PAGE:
Unforgettable Family Adventure on the Tasman Sea
08 November 2015
In April this year, we went on our first overseas vacation to Tasmania with our then-3.5-month-old daughter, Esther. It was truly a memorable first family adventure, in more ways than one.
One of the highlights was a boat trip to Wineglass Bay, widely considered one of the most beautiful beaches in Australia. It was remote and secluded (possibly a contributing factors to its natural beauty), accessible only either by a long hike, or a 4-hour round trip boat ride from Cole’s Bay, via the open Tasman Sea. Considering we were travelling with a young infant, we naturally chose the boat ride.
It was a slightly gloomy morning when we arrived at the jetty. It had been a wet night, and the dark clouds were still looming over us when the rain had stopped. We however saw a beautiful rainbow, which lifted our spirits greatly.
The sea was choppy that morning, and the boat ride felt like a roller coaster ride the moment we got out into the Tasman Sea. According to the crew, some of the waves went up to seven metres high that day! We were violently tossed around in our seats in the double-deck trimaran as we made our way towards Wineglass Bay. Several of our fellow passengers failed to retain their breakfasts in their tummies. We knew we were in for a nervous adventure that morning and we were questioning ourselves if it was a good idea to have done this with our little infant.
Along the way, we saw wildlife like eagles, dolphins, albatrosses, sea gulls, penguins, pelicans, and seals. Even though we were struggling to keep our balance with the waves crashing against our craft on all sides, the sight of some of these animals made us forget our discomfort for awhile.
We finally got to Wineglass Bay, where the waters were calmer and sky was clearer. The boat's gentle rocking and the warmth of the sun made us feel appreciably better. We even spotted the skeleton of a whale that had been washed up on the beach some time ago. There, we had lunch while admiring the scenery. It felt like the 1.5-hour-long ordeal we had put ourselves through to get there was worth it after all.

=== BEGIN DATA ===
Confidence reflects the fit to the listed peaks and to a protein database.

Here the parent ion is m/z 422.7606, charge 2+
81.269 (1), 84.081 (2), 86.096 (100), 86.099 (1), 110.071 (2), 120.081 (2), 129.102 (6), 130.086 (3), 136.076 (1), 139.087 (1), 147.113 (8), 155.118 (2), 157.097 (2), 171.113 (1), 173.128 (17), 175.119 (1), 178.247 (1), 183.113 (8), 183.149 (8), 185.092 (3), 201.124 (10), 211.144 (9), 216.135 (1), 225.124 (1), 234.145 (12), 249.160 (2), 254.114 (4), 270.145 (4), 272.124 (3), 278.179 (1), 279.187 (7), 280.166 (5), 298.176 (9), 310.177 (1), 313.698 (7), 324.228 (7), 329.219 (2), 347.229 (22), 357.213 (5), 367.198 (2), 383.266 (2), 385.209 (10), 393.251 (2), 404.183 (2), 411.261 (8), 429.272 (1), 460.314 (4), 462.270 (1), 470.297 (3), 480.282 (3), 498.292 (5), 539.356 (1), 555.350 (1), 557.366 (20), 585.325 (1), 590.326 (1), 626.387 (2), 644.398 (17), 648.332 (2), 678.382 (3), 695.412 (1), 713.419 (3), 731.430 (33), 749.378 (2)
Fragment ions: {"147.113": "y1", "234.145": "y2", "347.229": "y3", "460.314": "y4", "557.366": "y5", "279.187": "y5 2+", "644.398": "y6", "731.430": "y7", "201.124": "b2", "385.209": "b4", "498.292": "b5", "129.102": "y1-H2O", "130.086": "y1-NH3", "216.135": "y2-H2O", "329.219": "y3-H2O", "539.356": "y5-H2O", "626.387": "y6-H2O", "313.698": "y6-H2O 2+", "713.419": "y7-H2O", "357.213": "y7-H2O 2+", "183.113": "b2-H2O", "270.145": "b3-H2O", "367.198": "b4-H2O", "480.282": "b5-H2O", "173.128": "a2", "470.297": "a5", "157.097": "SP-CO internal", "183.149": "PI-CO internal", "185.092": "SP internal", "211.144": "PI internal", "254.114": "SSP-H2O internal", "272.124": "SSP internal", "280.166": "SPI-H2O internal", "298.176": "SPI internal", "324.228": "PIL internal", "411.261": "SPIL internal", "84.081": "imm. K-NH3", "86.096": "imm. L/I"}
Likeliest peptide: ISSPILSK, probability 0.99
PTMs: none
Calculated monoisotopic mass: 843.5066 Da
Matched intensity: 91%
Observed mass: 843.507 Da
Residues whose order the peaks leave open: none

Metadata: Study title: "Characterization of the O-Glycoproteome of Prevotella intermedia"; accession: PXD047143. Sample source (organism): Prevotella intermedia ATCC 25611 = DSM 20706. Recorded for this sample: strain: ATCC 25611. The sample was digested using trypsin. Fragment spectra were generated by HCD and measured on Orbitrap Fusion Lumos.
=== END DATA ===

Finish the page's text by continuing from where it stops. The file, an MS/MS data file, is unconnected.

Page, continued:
Before long, it was time to head back via the same route we had come by. Understandably, many of us were not looking forward to that. This time, we went at a higher speed to mitigate the effects of the violent waves, as the passengers had collectively made a decision to forgo looking at the wildlife again, if it meant that we could put ourselves through less discomfort. We were almost turning back into Cole’s Bay when things took an unexpected turn, both literally and figuratively.
Our vessel suddenly made a sharp turn and went back out at full speed into the Tasman Sea, towards New Zealand. The skipper then announced that apparently, a fishing vessel had sunk in the terrible sea condition. As we were the nearest vessel to where the distress call had been transmitted, the authorities had requested that we took part in the search and rescue, which also involved two other police helicopters and a search plane. The sunken vessel’s their last known location was about 10 nautical miles from where we were.
Soon we were joined by the three aircraft. Some of us took up positions at the windows around our boat, helping to look out for a life raft drifting around in the horizon. It was no easy task, with the ferocious waves tossing us all around. Others prayed for the fishermen and hoped that they would be able to make it in the tempestuous sea until they were found.
After what seemed like ages, we received a message from the authorities that the life raft had been spotted from the air, and we were told to head towards their direction to render assistance from the surface. They had finally been found more several nautical miles away from their last-known location.
When we got there, we realised there were two men in the life raft that was being thrown around by the waves like it was a toy. The police then tried to winch the men up while we stood ready below, just in case. Thankfully, the winching operation was successful, although it was certainly not without difficulty. We were relieved when both men finally got safely into the police chopper.
Esther’s first boat ride turned out to be truly an adventure that we will never forget. In fact, by the end of it, we were even wondering if at 3.5 months old, Esther could have set a record for being the youngest person to have ever participated in a search-and-rescue operation!